In the fall of 2001 I lost a grandfather to a heart attack. He was, by all accounts, healthy as a horse. Grandpa Clay was no gym rat, but he was a wise man that recognized the benefits of a lifestyle that included proper nutrition and exercise... this made the circumstances of his death all the more relevant... if a guy like this, a guy who's doing everything the way he's supposed to can have a heart attack, someone who's in my position at my age doesn't stand a chance in forty years.

It took a couple of months, and I don't even think it was a conscious decision, but I decided to make a change.
I wasn't going to destroy my life before it started.
I would start using my body.
I would stop filling it with garbage that made me feel like crap.
I would find balance.

Balance takes a long time to find.

March 2002. Skiing, Lake Tahoe. You can see it in my face. ~300lb

June 2008, after crossing the finish line at the Escape from Alcatraz Triathlon. 240lb.

I'm in the best shape of my life in the second picture. It took me six and a half years, but I did it the "natural" way, no surgeries, no pills. I wanted it, fought for it, and through trials and tribulations made it. It wasn't easy, there were many plateaus, peaks, and valleys... the details of these aren't important, but the lessons learned are - at least to me.

Lesson 1 - short term weight loss goals are not a means to an end. I'm no expert, but I figured out that you can't just keep losing weight gradually over time. it all looks good on paper, but it just doesn't work that way. you get burned out, frustrated, and need to let your body rest in the new shape it's discovered. I didn't take a scientific, nor guided approach to doing this - had I done so, I'd probably have accelerated my timeline. I'd lose some, gain a bit back, lose some more, level off, lose some more, gain some back, and on and on.

Lesson 2 - diets are for quitters. How many people do you know that are "always" on some fad diet or another? Low Carb, No Carb, Beach, Cookie, Drink, Grapefruit, blah blah blah. I'm a marketer, and I think that helps me see the integrated, multichannel campaign that you're eating, one forkful/packet/bar/shake/cookie at a time. There's tons of money to be made in this space - it's evident if you watch off-peak television. I wonder how much money has been made on ab gadgets alone... it's gotta be in the hundreds of millions.

Lesson 3 - this shit isn't easy. It's a struggle. Candy doesn't get less delicious, chicken wings are just as tasty... if anything, those things taste BETTER because you're not eating them all the time. After a long workout, you want to pig out - but you can't. Weight loss doesn't work unless you run a caloric deficit... burn more than you shove in your mouth. It's impossible to out work your mouth (especially my mouth!) at the gym. The human body was designed to feel "full" based on a given volume of food, assuming that food is of a reasonable caloric density. Many modern foods (like mayo) FAR exceed what I call a "reasonable" caloric density.

Lesson 4 - you need to want it. reasonable goals and reasonable timelines are key here. training for an endurance sport is a fantastic way to set a long term goal. I've used the Chicago Triathlon as my long-term improvement metric. in 2006 I finished in 03:13:53. 2007 I cut almost 14 minutes to finish in 02:59:17, and in 2008 i cut off another 2.5 minutes to finish in 02:56:42. I plan to shave time in each subsequent year to gauge progress.

My weight has fluctuated and will continue to - but fat and muscle density vary substantially. The 265lb I am at now is MUCH more lean than the 265 I was at several years ago, and I'm able to athletically perform at a level that I never dreamed I'd get to. I'm thankful for the fact that my young metabolism allows me to make these changes over the course of months, not years. I'm cognizant of the fact that it's only going to get harder, and that's intensifying my efforts.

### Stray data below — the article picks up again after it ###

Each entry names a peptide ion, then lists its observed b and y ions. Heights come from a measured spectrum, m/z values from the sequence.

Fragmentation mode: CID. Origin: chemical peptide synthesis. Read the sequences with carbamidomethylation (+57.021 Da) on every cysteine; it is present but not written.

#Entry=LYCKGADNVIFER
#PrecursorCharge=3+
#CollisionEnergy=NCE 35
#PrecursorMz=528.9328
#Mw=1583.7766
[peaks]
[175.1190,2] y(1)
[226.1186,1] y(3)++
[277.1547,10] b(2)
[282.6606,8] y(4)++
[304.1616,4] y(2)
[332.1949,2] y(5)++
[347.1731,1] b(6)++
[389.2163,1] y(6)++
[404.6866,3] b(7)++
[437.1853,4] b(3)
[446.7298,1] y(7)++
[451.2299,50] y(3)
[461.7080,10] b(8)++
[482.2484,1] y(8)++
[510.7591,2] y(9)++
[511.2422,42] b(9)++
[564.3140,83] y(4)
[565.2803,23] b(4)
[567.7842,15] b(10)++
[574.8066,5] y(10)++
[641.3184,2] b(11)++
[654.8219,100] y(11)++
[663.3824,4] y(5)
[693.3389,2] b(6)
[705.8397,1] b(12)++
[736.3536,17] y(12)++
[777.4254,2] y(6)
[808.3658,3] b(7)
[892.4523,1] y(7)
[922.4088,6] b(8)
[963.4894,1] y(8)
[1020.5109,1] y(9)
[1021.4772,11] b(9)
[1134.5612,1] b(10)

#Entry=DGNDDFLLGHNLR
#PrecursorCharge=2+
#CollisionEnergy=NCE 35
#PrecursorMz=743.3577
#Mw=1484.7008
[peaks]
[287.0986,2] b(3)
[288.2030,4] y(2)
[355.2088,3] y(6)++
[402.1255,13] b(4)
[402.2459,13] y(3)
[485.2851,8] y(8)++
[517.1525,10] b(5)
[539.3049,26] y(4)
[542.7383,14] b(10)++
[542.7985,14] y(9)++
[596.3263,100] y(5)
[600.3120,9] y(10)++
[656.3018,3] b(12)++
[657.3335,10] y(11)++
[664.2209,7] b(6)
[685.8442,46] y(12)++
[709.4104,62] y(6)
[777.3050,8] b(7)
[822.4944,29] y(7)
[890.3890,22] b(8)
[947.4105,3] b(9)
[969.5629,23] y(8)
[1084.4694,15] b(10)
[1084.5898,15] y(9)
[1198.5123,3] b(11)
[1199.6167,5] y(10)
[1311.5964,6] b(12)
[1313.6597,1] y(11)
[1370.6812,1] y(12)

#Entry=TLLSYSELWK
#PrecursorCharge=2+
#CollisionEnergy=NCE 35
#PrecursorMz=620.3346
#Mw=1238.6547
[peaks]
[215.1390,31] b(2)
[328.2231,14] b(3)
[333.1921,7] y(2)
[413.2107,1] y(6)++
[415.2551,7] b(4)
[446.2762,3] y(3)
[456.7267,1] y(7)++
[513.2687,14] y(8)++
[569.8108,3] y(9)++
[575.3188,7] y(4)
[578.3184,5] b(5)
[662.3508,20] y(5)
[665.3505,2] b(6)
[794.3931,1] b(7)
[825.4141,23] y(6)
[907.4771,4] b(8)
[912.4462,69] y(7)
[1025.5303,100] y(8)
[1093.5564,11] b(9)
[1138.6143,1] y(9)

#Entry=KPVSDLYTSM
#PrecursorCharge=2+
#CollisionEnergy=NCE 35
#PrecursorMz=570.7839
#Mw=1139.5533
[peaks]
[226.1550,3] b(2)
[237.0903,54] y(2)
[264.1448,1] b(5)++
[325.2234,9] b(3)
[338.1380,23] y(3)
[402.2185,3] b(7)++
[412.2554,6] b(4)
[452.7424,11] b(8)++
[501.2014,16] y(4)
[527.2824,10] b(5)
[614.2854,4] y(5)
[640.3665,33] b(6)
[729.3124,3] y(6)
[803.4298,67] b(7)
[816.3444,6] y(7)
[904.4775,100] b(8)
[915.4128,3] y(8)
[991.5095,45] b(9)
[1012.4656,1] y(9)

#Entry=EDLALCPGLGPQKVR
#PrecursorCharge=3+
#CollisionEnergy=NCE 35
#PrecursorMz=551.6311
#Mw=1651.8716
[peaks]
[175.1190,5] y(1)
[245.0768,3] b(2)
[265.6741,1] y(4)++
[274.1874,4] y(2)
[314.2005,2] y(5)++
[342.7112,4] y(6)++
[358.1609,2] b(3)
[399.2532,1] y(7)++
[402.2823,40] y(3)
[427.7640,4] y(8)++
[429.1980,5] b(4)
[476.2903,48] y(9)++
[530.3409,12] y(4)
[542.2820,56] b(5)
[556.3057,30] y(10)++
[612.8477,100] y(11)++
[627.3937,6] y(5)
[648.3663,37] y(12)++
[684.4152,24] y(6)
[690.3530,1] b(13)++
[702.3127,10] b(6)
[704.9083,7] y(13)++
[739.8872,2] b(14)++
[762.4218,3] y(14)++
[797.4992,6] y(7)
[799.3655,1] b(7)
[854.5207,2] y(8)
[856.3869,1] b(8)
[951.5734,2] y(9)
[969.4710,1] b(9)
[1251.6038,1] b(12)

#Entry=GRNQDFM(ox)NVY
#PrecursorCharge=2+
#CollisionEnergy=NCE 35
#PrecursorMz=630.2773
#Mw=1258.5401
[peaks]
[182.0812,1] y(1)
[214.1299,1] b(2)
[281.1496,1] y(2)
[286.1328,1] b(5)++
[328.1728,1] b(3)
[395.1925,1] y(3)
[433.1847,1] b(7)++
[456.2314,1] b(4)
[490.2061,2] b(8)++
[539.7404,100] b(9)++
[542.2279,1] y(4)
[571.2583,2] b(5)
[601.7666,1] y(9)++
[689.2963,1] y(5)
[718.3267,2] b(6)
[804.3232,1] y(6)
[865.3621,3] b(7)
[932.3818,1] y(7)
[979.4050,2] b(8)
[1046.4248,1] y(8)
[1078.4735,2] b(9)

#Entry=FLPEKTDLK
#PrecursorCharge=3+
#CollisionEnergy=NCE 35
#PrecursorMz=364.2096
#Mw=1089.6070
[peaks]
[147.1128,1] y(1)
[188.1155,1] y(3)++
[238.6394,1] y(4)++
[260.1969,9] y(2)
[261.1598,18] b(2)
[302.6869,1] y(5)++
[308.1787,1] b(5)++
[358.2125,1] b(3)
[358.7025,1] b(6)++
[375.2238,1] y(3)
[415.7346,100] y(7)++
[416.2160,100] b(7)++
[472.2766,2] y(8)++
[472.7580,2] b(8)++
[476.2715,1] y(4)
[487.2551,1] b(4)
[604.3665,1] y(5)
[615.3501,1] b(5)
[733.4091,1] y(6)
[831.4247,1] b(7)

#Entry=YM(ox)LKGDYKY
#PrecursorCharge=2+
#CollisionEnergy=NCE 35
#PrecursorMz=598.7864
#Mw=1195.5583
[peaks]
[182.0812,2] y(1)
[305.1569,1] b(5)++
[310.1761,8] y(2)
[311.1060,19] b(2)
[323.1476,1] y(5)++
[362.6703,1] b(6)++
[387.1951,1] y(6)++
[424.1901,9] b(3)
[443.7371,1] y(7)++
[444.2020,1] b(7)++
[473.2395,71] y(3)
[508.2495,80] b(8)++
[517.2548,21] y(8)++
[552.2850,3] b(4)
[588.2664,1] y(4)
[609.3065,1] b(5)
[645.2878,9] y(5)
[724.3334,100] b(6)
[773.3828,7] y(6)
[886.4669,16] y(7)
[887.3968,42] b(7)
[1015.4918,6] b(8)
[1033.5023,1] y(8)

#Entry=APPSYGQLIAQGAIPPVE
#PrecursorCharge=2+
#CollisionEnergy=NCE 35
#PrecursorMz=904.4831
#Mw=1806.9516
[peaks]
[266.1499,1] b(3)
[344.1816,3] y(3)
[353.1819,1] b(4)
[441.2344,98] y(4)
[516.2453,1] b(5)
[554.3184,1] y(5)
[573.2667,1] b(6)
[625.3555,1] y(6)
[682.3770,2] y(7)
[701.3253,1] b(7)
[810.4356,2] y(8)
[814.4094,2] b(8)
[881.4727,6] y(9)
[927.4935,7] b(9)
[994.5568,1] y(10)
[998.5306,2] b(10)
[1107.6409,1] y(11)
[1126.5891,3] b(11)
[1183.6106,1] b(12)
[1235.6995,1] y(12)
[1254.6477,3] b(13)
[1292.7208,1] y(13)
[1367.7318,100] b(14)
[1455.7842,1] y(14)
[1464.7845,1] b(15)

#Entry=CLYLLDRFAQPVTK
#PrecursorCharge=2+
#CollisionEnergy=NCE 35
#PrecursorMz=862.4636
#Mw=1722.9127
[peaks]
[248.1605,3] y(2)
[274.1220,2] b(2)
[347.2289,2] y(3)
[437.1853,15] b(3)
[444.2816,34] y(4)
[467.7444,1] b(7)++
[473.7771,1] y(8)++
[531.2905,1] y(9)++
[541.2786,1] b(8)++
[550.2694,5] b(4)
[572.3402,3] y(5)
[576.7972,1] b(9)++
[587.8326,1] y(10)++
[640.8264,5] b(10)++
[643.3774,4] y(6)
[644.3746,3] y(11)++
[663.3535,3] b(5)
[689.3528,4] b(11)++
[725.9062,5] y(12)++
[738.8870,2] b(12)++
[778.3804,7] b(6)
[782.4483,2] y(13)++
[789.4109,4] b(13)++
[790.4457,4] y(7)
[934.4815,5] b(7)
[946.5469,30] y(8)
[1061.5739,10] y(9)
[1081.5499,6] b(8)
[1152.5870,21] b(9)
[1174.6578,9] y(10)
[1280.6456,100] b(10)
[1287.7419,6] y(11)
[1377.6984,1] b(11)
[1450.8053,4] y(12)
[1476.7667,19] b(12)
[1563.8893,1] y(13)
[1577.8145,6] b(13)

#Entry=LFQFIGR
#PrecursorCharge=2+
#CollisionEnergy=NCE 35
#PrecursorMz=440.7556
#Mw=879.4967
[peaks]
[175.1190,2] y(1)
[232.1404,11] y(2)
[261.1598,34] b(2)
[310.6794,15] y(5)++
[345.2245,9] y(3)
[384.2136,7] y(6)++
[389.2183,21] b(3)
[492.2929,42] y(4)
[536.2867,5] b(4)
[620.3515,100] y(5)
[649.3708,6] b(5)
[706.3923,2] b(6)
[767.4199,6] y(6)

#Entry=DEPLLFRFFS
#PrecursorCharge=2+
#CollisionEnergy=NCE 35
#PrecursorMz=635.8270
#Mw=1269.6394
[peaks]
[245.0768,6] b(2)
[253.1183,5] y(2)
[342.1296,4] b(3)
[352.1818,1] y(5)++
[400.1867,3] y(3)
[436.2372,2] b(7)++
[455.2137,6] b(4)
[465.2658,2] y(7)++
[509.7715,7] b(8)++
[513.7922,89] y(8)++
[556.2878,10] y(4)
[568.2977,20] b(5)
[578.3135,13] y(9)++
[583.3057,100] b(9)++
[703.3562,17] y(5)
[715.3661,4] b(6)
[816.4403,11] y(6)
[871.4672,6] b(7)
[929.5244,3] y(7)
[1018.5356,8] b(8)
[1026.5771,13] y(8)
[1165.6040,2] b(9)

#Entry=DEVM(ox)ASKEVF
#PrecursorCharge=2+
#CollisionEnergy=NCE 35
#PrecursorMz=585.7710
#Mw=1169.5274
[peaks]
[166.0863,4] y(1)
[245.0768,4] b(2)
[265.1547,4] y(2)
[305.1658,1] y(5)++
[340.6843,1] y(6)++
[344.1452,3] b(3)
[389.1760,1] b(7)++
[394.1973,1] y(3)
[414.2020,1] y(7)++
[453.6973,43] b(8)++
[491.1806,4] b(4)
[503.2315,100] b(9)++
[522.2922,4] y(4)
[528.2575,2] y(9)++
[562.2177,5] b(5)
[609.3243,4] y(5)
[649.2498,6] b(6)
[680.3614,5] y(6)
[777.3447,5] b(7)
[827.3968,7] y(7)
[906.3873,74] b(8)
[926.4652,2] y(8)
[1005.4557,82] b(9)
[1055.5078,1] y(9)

I'm setting a "stretch" goal for myself now - I want to be under 230lb for xXx's winter camp come March 2009. I've 35lb to lose and five months to lose it. I'm going to start tracking calories, something I've never done before. It'll be hard to resist all the candy in the office, but I need to figure something out there. I want this. I want to not be the last person atop the wall this year. I want to summit Black Mountain. I want to win a cat 4 race, look good in a skinsuit, and not think twice when I take off my shirt to play volleyball at North Avenue Beach.

In short, it's on like Diddy Kong. Let the losing begin.

Tuesday, October 7, 2008


I've never been doored, and for that I consider myself lucky. I do know people who have lost bike-door battles, thankfully I don't know anyone who's died from it... but that doesn't make diminish the reality that it can happen to anyone.

Drivers, look out your mirror before you open your door. Make sure your passengers don't open the door until you give notice that it's clear to do so (this IS your responsibility as the driver!).

Cyclists, be vigilant and ride defensively! Look ahead into parked cars, into mirrors to see if there's a person in there. Make sure your position in the roadway is one where you can take evasive action to avoid a collision. Stay out of the door zone as much as you can, and don't be afraid to take the lane if it's not possible for a car to pass you safely!

the good folks over at anti-dooring are running a collection to print up another batch of stickers based on the below design... click this link if you'd like to help out.

As a driver and a cyclist, I find that there are a good number of shitty cyclists out there - there's a good number of shitty drivers, too. Just because your mode of transportation does or doesn't weigh a couple tons/use fossil fuel/go fast/make you feel protected/get the girls/look good shouldn't infringe on other's rights to using the roadway. Some people are going to ride no matter what, some will drive no matter what. We all just need to learn to get along to our destination, and safely.